Wheeling Jesuit University


Students Win Ledford Fellowships for Research

Kristian Winters and Tim Wright awarded research fellowships for their undergraduate studies.

WHEELING, WV, April 10, 2008 - Kristian Winters and Tim Wright of Wheeling Jesuit University won Ledford Fellowships for research recently. Sponsored by the Appalachian College Association (ACA), the awards support research and offer networking opportunities.

Winters will perform her research at the Levy Center for children with autism. Part of her project is to write a most effective practices piece for pediatricians, parents and health care professionals, based on the available autism treatment literature. A resident of Moundsville, W.Va., she is the daughter of Mark and Brenda Winters of Moundsville.

Wright will perform research for his senior thesis on the topic of “visual distractions and music effects on pain tolerance and pain threshold.” A resident of Wheeling, he is the son of Suzanne Parker Wright '75 of Wheeling and Clarence Wright of Philippi, W.Va.

Both students are psychology majors.

The student researchers received Col. Lee B. Ledford research stipends from the Appalachian College Association (ACA), which means they also get a chance to attend the annual Ledford Scholars meeting and present their work. The scholars meeting will be held in Abingdon, Va., October 16 -18, 2008.

Wright's mentor is professor Bryan Raudenbush, who is associate professor of psychology and director of undergraduate research at Wheeling Jesuit University. Winters' mentor is professor Debra Hull, who is chair of the department of psychology.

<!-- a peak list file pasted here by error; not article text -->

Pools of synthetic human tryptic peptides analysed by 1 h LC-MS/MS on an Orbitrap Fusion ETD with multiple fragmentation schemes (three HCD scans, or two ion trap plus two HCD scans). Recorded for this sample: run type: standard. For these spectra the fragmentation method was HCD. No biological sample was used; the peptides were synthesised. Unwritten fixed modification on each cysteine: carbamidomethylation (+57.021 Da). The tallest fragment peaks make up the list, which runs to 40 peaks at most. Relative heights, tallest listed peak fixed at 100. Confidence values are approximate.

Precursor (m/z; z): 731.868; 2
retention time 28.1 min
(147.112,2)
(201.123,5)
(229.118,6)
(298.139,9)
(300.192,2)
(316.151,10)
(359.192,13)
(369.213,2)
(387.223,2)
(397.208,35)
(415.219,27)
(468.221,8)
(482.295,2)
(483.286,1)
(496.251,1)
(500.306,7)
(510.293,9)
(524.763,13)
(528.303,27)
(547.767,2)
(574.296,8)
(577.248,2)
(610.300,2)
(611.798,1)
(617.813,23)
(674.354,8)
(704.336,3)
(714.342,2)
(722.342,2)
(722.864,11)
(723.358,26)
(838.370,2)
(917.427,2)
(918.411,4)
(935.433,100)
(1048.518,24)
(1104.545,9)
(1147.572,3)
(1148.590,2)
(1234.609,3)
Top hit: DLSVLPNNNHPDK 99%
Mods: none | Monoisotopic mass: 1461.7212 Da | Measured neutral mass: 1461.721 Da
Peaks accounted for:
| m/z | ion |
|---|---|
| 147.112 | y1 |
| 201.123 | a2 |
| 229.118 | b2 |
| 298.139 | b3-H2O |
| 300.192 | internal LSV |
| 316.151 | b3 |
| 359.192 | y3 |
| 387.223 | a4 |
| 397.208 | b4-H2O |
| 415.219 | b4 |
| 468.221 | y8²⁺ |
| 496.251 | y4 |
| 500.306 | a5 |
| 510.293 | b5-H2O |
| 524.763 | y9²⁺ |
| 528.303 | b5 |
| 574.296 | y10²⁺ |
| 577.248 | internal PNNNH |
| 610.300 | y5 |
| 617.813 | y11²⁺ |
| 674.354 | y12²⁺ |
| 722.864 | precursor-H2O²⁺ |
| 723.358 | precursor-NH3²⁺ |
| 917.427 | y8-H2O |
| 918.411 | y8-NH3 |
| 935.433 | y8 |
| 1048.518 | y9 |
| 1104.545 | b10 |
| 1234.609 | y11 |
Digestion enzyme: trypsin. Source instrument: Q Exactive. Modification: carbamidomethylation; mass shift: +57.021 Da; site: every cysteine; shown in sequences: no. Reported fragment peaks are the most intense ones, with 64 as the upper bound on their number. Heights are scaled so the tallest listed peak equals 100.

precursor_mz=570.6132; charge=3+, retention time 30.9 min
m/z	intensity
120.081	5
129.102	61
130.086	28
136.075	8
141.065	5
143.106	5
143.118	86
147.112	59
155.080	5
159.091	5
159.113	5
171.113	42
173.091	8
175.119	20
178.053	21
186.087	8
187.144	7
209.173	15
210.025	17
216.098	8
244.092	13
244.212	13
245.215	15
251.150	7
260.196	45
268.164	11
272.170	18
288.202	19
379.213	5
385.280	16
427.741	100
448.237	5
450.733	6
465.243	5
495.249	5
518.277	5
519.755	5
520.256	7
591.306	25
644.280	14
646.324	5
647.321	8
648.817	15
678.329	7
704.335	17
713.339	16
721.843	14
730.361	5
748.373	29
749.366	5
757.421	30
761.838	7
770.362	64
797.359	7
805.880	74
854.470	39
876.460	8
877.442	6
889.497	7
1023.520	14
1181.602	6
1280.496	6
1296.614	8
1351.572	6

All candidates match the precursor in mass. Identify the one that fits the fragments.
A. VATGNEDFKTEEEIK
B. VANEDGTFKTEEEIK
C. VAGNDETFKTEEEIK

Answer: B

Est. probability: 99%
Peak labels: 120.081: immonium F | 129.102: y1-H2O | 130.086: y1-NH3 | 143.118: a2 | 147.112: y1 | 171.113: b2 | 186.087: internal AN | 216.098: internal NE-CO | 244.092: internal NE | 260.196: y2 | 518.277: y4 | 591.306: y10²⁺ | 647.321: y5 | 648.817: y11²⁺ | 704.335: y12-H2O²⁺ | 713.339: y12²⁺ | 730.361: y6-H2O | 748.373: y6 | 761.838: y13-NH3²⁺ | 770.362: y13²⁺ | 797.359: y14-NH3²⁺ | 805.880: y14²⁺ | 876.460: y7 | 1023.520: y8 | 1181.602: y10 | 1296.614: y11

Both students received awards worth more than $5,000 and cover the cost of their research and the traveling expenses associated with the scholars meeting. The Ledford Scholars meeting is held in conjunction with the ACA Summit, the main event where over 400 faculty, students and staff from across a five state region gather to learn about new teaching techniques and exciting research.

At the meeting students have the opportunity to learn of the research other students conducted, to present their own work to the group, and to attend portions of the ACA Summit, according to ACA program manager Kathryn Bowles, who is located in Kentucky. The meeting will be held at the Southwest Virginia Higher Education Center in Abingdon.

Through the Lee B. Ledford Scholarship Student Research Endowment, money is available to support research experiences for students at ACA member institutions who are from Appalachian counties, according to the ACA website.

A non-profit consortium of 37 private two- and four-year liberal arts colleges and universities spread across the central Appalachian Mountains in Kentucky, North Carolina, Tennessee, Virginia and West Virginia, the Appalachian College Association serves over 42,000 students and 3,500 faculty. The ACA office is located in Berea, Kentucky, and is led by president, Dr. Alice Brown.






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